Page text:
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Spencer v. Islamic Republic of Iran

United States District Court, District of Columbia

February 13, 2013

Kenneth S. SPENCER, Jr., et al., Plaintiffs,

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Joseph Peter Drennan, Joseph Peter Drennan, Attorney-At-Law, David Joseph Kiyonaga, Alexandria, VA, Patrick M. Donahue, Donahue Law Firm, Annapolis, MD, for Plaintiffs.



This action arises out of the 1983 bombing of a U.S. Marine Barracks in Beirut, Lebanon. It was brought by members of the United States Marine Corps and Navy injured in that blast as well as several surviving family members of deceased servicemen against the Islamic Republic of Iran under the state-sponsor of terrorism exception in the Foreign Sovereign Immunities Act (" FSIA" ), 28 U.S.C. § 1605A. The Clerk has entered default, ECF No. 26, and plaintiffs now move this Court for an entry of default judgment as to liability, ECF No. 27, and for an order appointing a special master to calculate damages, ECF No. 22. The Court will deny both motions.

Under the FSIA, a court cannot simply enter default judgment; rather, it must ensure that the plaintiffs have " establishe[d] [their] claim or right to relief by evidence satisfactory to the court." 28 U.S.C. § 1608(e). Accordingly, courts must scrutinize the plaintiffs' allegations, and may not simply accept a complaint's unsupported allegations as true. See Wyatt v. Syrian Arab Republic, 08-cv-502, 908 F.Supp.2d 216, 218-19, 2012 WL 6561469 at *1 (D.D.C. Dec. 17, 2012); Rimkus v. Islamic Republic of Iran, 750 F.Supp.2d 163, 171 (D.D.C.2010). Courts may rely upon testimony, documentation and affidavits. Blais v. Islamic Republic of Iran, 459 F.Supp.2d 40, 53 (D.D.C.2006). Courts may also take judicial notice of evidence presented in other related cases, including those where defendants failed to enter an appearance. See Valore v. Islamic Republic of Iran, 700 F.Supp.2d 52, 59 (D.D.C.2010) (concluding that in such cases " the Court may review evidence considered in an opinion that is judicially noticed, without necessitating the representment of such evidence" ).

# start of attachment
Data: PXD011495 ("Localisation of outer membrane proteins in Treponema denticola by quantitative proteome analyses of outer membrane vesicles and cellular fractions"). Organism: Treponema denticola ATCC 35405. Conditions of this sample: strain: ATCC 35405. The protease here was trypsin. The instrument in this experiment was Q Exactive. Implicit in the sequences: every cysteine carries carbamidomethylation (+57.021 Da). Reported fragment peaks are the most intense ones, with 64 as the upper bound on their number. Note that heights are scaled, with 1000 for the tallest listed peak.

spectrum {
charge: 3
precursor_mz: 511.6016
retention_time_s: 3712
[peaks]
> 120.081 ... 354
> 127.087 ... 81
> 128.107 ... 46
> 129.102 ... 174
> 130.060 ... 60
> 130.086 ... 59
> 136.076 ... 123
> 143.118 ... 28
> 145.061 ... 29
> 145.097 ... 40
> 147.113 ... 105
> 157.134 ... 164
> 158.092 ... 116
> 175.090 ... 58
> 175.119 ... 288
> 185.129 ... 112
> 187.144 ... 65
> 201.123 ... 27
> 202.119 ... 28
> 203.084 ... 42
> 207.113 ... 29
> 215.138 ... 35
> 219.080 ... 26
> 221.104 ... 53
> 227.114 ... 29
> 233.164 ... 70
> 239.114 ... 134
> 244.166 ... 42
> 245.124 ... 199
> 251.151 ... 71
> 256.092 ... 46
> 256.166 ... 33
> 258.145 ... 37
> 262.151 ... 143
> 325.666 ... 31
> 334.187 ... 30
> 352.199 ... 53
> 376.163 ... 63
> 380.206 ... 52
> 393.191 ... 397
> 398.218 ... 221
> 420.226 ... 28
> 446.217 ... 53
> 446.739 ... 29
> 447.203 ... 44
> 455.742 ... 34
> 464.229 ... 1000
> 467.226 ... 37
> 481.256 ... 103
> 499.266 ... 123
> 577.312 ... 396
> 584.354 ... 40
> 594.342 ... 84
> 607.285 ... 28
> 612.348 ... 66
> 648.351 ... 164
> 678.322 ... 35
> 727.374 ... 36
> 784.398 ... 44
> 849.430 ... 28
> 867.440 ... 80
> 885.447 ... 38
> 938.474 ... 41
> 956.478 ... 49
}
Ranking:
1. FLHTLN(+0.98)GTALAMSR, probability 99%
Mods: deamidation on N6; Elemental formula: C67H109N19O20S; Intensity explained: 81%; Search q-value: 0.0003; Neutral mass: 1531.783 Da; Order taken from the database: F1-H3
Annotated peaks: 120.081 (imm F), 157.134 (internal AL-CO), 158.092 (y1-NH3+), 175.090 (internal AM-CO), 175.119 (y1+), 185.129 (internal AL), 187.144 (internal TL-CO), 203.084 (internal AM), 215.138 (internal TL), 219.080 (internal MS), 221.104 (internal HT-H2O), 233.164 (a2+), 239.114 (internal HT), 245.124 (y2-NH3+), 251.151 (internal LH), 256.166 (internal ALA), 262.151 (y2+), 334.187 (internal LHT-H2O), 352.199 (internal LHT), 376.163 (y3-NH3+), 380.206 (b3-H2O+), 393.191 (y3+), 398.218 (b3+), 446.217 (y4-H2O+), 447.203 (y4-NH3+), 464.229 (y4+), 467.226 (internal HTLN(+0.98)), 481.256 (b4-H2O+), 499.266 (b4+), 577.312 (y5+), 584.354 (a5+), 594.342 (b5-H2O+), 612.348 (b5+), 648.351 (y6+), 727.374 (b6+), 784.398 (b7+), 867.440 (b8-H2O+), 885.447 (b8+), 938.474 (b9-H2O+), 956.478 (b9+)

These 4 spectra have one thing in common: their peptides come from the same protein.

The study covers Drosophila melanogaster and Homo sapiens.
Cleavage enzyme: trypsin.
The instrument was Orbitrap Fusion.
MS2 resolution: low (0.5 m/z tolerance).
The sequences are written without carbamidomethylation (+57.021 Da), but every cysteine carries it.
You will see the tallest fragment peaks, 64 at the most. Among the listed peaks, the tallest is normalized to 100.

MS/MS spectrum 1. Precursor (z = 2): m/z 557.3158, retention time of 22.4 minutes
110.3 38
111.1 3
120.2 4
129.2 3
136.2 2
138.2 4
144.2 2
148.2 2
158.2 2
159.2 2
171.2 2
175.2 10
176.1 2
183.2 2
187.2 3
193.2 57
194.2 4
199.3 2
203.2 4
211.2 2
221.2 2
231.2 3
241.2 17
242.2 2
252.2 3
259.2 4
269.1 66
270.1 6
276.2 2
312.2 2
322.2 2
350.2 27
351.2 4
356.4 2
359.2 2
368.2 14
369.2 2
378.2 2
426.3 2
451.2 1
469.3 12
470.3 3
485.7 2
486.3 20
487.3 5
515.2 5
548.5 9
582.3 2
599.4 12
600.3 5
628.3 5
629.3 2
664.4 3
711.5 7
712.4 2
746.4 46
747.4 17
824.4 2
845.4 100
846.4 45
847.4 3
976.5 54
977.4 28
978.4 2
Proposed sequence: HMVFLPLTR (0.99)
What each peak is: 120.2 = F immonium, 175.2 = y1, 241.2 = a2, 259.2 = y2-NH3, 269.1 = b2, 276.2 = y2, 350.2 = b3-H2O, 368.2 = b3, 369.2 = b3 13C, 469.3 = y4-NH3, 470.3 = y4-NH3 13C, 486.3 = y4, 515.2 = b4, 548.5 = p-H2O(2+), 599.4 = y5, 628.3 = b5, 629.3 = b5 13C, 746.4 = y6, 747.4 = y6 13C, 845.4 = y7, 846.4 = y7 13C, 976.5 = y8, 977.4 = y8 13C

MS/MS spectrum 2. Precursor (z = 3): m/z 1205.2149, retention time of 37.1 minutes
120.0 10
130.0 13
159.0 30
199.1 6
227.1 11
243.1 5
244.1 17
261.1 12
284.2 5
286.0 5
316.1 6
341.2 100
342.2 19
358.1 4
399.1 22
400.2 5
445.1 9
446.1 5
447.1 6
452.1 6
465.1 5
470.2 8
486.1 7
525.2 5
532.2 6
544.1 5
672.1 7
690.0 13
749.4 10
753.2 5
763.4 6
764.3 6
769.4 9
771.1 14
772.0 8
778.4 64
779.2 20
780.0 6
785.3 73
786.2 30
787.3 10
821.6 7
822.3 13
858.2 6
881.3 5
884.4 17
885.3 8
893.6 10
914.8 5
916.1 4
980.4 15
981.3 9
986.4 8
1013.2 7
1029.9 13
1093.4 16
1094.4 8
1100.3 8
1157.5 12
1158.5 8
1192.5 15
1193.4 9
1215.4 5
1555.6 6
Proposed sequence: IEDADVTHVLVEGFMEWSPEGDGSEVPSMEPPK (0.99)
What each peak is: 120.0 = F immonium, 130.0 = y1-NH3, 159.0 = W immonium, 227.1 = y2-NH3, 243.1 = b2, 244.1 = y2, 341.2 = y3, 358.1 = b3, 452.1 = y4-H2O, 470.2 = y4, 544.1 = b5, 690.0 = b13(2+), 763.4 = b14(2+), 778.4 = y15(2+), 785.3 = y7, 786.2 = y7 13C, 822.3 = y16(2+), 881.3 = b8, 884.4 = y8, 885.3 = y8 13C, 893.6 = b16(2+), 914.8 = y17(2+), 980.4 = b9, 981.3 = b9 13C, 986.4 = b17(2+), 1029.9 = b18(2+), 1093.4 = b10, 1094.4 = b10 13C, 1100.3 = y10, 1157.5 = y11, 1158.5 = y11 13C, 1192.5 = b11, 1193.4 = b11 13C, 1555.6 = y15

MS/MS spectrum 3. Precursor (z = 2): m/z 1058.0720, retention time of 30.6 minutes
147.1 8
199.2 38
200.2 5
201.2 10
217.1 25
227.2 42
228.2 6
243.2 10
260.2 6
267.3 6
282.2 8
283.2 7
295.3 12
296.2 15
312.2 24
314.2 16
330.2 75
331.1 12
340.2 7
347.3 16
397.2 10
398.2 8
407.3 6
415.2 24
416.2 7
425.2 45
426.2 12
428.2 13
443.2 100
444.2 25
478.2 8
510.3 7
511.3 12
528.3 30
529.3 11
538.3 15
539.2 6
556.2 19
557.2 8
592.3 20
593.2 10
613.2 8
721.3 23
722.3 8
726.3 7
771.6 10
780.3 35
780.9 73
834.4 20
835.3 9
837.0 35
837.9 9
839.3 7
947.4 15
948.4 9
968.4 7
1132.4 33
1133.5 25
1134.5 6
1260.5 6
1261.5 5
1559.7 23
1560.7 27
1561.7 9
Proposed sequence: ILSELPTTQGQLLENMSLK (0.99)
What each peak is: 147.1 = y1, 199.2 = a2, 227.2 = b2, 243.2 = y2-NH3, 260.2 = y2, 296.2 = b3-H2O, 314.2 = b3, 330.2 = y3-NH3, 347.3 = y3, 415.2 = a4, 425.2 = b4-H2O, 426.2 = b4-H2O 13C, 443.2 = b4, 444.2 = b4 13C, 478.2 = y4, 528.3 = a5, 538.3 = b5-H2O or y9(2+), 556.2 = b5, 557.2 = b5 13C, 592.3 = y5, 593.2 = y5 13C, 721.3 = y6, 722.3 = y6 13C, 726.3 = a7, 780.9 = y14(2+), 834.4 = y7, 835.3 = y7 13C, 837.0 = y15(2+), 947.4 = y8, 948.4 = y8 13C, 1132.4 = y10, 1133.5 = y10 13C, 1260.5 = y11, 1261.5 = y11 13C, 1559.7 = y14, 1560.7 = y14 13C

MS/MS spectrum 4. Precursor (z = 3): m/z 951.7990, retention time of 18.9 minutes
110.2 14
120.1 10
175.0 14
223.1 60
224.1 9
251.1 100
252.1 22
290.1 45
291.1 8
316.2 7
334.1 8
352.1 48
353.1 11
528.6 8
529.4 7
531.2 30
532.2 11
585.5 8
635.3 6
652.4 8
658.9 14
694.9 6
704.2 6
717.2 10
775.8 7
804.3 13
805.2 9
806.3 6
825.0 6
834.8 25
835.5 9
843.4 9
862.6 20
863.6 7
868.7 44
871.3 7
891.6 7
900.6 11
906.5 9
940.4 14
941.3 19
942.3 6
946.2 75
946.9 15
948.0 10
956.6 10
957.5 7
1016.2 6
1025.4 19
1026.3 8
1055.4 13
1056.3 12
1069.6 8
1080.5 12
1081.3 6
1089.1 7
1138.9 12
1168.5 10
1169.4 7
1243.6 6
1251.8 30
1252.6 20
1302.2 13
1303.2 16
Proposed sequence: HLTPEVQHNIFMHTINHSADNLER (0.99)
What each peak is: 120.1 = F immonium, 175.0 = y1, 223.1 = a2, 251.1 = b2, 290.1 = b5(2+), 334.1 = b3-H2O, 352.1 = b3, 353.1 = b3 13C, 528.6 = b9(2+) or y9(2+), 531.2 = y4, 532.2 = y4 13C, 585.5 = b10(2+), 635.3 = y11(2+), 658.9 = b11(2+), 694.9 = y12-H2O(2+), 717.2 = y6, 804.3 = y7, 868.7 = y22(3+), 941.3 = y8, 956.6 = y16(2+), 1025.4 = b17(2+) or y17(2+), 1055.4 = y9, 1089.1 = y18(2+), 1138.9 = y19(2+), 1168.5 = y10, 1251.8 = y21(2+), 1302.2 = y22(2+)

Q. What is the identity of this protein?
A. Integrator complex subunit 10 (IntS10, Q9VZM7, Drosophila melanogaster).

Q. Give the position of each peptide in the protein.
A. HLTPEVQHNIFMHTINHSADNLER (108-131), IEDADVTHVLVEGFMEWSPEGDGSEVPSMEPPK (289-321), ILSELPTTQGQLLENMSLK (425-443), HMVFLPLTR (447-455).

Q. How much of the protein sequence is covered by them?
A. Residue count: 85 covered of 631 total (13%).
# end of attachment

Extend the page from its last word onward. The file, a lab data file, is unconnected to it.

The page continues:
Plaintiffs urge the Court to take judicial notice of the evidence presented in Peterson v. Islamic Republic of Iran, 264 F.Supp.2d 46 (D.D.C.2003). See Pls.' Mot. for Default J. 1-2; Pls.' Mem. 2. In Peterson, the Court entered a default judgment on behalf of a group of plaintiffs against defendants Iran and the Iranian Ministry of Information and Security, finding they were liable for injuries and deaths resulting from the same 1983 bombing at issue in this case. Peterson, 264 F.Supp.2d at 61. The Court reviewed evidence submitted by plaintiffs, and found sufficient basis for concluding that defendants were complicit in the attack carried out by Hezbollah. Id. at 50-59.

The Peterson evidence appears to be insufficient for a finding of liability in this action because it fails to establish that the present plaintiffs meet several statutory requirements. See, e.g., 28 U.S.C. 1605A(c). There is no evidence in the record that plaintiffs were present at the site and suffered " personal injury or death caused by " this blast. See id.; see also § 1605A(a)(1) (abrogating foreign sovereign immunity for claims based on " personal injury or death that was caused by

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an act of ... extrajudicial killing ..." (emphasis added)). Nor have plaintiffs provided any evidence that they meet the status requirements of § 1605A(c)(1)-(4). Upon the present record, the Court is not able to find defendant liable and will deny plaintiffs' motion for default judgment without prejudice.

In Fain v. Islamic Republic of Iran, a case arising out of the same attack, the Court found defendants liable after taking judicial notice of the Peterson case and considering affidavit testimony of the plaintiff establishing his presence at the site of the bombing and various resulting injuries caused by the defendants' actions. 856 F.Supp.2d 109, 118-19 (D.D.C.2012). Unlike Fain, the plaintiffs here have attempted to rely entirely upon the Peterson case. This is inadequate here.

Because the Court cannot find defendant liable, an order appointing a special master would be inappropriate. The Court will deny this motion without prejudice as well.

Nothing in this opinion or the accompanying order shall be taken to prohibit plaintiffs from subsequently moving this Court for entry of default ...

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